Once in the room, you can select one of the 3 problems to work on from the aptly marked ‘Select One’ drop box. The numbers there are the number of points each problem is worth. You have to submit the solution within a very short time to get the full score, mind you! When you select an option, you will be taken to another window. The top panel in that window has the problem statement. The bottom panel is the editor window.
You will find it easiest to edit the code in your IDE on your local computer. Once you have compiled and tested the code, you can copy and paste the relevant parts into the editor, and hit the Compile button at the bottom. You should leave out any testing stub code when pasting to the editor since you may be penalized for too much unreferenced code. When you click ‘Submit’, you might get a dumb message saying your submission may have more than 30% excess code. I’ve found that it’s just some low-intelligence automatic code parser that tends to be mostly wrong. So, it’s probably safe to ignore it and submit the code. During a contest, there will be live human admins evaluating your code, so don’t let the message intimidate you.
As you can see, you have a choice of writing your code in any of the following languages:
Looks like Python is in the works. I am way faster with Python than with any of the other languages (I creep with Java!). Hopefully, they will have Python by the time I try my first contest.
Going back to the Practice Room window, you can browse the submissions of other participants. This is one of the coolest features, and can really help you improve your programming. Looking at good code is by far the best way to learn good programming practices and techniques. You can browse the submissions by clicking on the ‘Summary’ button. This brings up a list of participants who have submitted a solution to the problems. You can right click on each of the problem columns and select ‘Source’ to view the source code. I have found that C++ seems to be the language of choice – so if you are using any of the other languages, do the translation in your head.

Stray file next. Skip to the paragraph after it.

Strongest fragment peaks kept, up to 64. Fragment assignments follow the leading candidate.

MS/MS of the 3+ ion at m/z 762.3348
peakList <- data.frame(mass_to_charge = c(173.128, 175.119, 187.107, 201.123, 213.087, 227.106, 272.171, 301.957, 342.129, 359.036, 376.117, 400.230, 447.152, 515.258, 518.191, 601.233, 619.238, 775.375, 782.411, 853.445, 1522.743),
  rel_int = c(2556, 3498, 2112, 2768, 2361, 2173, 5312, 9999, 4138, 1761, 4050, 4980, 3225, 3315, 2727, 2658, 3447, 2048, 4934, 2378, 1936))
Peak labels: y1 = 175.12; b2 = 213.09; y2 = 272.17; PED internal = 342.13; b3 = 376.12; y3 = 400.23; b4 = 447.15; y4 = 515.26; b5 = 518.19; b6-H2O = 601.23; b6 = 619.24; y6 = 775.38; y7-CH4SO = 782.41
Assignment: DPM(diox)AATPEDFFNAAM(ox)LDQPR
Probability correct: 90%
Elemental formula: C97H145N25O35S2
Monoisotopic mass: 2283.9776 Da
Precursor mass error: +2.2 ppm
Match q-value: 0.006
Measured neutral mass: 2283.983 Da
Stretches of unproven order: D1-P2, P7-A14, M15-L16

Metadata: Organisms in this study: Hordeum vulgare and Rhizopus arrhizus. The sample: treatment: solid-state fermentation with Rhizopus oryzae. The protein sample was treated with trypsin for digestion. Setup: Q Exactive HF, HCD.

If you don’t want to submit a solution, you can still browse older problems by going into the Problem Archive. You can access it from the Home page (not the Arena window). Navigate to the TopCoder home page, locate ‘Algorithms’ in the left pane, expand into Statistics->Problem Archives. Problems are listed chronologically with the latest problem sets at the top.
Unfortunately, if you want something more advanced than just building algorithms, you will have to visit the site regularly and ‘register’ for one of the software architecture, component development, software assembly or software engineering challenges. Although they have the history of the challenges, they don’t divulge the details unless you sign a confidentiality agreement and register for the problem. But as long as you honor the confidentiality, there is no penalty for not completing the challenge. I intend to take on a higher level .NET development challenge when one comes along. Those projects last about a week. It will be a good test of development speed. I will definitely blog my experience here.
I am still exploring the site, so as I find more interesting things, I’ll keep posting.
Happy puzzle solving till then.